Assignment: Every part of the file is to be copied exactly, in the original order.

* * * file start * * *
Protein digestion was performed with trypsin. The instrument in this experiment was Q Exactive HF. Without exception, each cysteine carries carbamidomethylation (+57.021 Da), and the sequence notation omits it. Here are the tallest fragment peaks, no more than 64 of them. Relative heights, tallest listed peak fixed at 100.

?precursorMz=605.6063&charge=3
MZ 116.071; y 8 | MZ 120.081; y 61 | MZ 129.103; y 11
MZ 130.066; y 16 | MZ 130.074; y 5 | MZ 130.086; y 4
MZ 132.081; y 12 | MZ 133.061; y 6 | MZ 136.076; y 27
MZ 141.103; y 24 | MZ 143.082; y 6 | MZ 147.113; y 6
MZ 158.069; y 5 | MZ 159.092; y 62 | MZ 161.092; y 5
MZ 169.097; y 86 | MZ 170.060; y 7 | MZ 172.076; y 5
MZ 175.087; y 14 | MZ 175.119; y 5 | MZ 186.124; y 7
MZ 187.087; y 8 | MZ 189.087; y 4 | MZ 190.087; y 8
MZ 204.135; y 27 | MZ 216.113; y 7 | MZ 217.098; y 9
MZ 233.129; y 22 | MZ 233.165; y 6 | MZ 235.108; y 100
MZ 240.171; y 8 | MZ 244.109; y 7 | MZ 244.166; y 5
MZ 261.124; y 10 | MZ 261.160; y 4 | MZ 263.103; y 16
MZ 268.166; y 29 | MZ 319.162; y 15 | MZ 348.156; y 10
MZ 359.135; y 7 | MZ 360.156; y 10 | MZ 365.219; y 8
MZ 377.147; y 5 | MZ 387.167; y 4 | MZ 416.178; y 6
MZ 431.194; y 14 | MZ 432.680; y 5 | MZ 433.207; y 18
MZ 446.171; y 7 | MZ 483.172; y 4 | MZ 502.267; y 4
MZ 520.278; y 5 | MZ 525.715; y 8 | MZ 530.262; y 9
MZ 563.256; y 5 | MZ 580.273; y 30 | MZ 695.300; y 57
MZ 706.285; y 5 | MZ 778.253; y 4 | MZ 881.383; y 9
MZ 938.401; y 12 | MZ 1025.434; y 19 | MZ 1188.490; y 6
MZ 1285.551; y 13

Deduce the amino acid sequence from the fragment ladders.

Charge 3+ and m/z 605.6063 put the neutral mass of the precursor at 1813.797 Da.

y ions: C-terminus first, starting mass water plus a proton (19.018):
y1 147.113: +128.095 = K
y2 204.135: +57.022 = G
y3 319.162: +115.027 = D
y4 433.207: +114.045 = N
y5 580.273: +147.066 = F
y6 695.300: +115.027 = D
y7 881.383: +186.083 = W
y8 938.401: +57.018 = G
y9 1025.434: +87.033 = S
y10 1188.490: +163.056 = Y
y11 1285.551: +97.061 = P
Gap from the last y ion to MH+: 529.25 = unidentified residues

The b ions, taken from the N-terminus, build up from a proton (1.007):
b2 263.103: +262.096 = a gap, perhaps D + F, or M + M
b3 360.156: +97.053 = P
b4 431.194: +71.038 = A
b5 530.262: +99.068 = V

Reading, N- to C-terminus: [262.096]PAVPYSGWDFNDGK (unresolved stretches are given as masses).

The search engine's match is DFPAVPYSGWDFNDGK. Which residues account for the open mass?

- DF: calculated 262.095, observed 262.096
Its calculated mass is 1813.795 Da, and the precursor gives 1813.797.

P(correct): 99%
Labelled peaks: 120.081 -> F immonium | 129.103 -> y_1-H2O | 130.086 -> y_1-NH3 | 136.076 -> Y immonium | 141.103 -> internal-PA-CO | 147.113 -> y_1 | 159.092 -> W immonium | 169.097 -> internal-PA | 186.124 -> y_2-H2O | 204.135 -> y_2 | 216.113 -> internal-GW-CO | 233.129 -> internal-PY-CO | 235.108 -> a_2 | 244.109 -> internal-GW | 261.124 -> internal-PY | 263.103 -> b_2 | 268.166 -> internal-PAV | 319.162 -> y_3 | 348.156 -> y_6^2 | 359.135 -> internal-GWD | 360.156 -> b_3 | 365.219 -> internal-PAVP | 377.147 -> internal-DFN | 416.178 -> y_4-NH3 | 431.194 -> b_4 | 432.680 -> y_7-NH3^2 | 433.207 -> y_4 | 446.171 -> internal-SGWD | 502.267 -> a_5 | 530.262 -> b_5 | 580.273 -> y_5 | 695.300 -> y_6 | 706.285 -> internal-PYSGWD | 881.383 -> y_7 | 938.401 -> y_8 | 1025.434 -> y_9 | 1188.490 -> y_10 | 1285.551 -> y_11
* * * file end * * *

Protein digestion was performed with trypsin. The instrument in this experiment was Q Exactive HF. Without exception, each cysteine carries carbamidomethylation (+57.021 Da), and the sequence notation omits it. Here are the tallest fragment peaks, no more than 64 of them. Relative heights, tallest listed peak fixed at 100.

?precursorMz=605.6063&charge=3
MZ 116.071; y 8 | MZ 120.081; y 61 | MZ 129.103; y 11
MZ 130.066; y 16 | MZ 130.074; y 5 | MZ 130.086; y 4
MZ 132.081; y 12 | MZ 133.061; y 6 | MZ 136.076; y 27
MZ 141.103; y 24 | MZ 143.082; y 6 | MZ 147.113; y 6
MZ 158.069; y 5 | MZ 159.092; y 62 | MZ 161.092; y 5
MZ 169.097; y 86 | MZ 170.060; y 7 | MZ 172.076; y 5
MZ 175.087; y 14 | MZ 175.119; y 5 | MZ 186.124; y 7
MZ 187.087; y 8 | MZ 189.087; y 4 | MZ 190.087; y 8
MZ 204.135; y 27 | MZ 216.113; y 7 | MZ 217.098; y 9
MZ 233.129; y 22 | MZ 233.165; y 6 | MZ 235.108; y 100
MZ 240.171; y 8 | MZ 244.109; y 7 | MZ 244.166; y 5
MZ 261.124; y 10 | MZ 261.160; y 4 | MZ 263.103; y 16
MZ 268.166; y 29 | MZ 319.162; y 15 | MZ 348.156; y 10
MZ 359.135; y 7 | MZ 360.156; y 10 | MZ 365.219; y 8
MZ 377.147; y 5 | MZ 387.167; y 4 | MZ 416.178; y 6
MZ 431.194; y 14 | MZ 432.680; y 5 | MZ 433.207; y 18
MZ 446.171; y 7 | MZ 483.172; y 4 | MZ 502.267; y 4
MZ 520.278; y 5 | MZ 525.715; y 8 | MZ 530.262; y 9
MZ 563.256; y 5 | MZ 580.273; y 30 | MZ 695.300; y 57
MZ 706.285; y 5 | MZ 778.253; y 4 | MZ 881.383; y 9
MZ 938.401; y 12 | MZ 1025.434; y 19 | MZ 1188.490; y 6
MZ 1285.551; y 13

Deduce the amino acid sequence from the fragment ladders.

Charge 3+ and m/z 605.6063 put the neutral mass of the precursor at 1813.797 Da.

y ions: C-terminus first, starting mass water plus a proton (19.018):
y1 147.113: +128.095 = K
y2 204.135: +57.022 = G
y3 319.162: +115.027 = D
y4 433.207: +114.045 = N
y5 580.273: +147.066 = F
y6 695.300: +115.027 = D
y7 881.383: +186.083 = W
y8 938.401: +57.018 = G
y9 1025.434: +87.033 = S
y10 1188.490: +163.056 = Y
y11 1285.551: +97.061 = P
Gap from the last y ion to MH+: 529.25 = unidentified residues

The b ions, taken from the N-terminus, build up from a proton (1.007):
b2 263.103: +262.096 = a gap, perhaps D + F, or M + M
b3 360.156: +97.053 = P
b4 431.194: +71.038 = A
b5 530.262: +99.068 = V

Reading, N- to C-terminus: [262.096]PAVPYSGWDFNDGK (unresolved stretches are given as masses).

The search engine's match is DFPAVPYSGWDFNDGK. Which residues account for the open mass?

- DF: calculated 262.095, observed 262.096
Its calculated mass is 1813.795 Da, and the precursor gives 1813.797.

P(correct): 99%
Labelled peaks: 120.081 -> F immonium | 129.103 -> y_1-H2O | 130.086 -> y_1-NH3 | 136.076 -> Y immonium | 141.103 -> internal-PA-CO | 147.113 -> y_1 | 159.092 -> W immonium | 169.097 -> internal-PA | 186.124 -> y_2-H2O | 204.135 -> y_2 | 216.113 -> internal-GW-CO | 233.129 -> internal-PY-CO | 235.108 -> a_2 | 244.109 -> internal-GW | 261.124 -> internal-PY | 263.103 -> b_2 | 268.166 -> internal-PAV | 319.162 -> y_3 | 348.156 -> y_6^2 | 359.135 -> internal-GWD | 360.156 -> b_3 | 365.219 -> internal-PAVP | 377.147 -> internal-DFN | 416.178 -> y_4-NH3 | 431.194 -> b_4 | 432.680 -> y_7-NH3^2 | 433.207 -> y_4 | 446.171 -> internal-SGWD | 502.267 -> a_5 | 530.262 -> b_5 | 580.273 -> y_5 | 695.300 -> y_6 | 706.285 -> internal-PYSGWD | 881.383 -> y_7 | 938.401 -> y_8 | 1025.434 -> y_9 | 1188.490 -> y_10 | 1285.551 -> y_11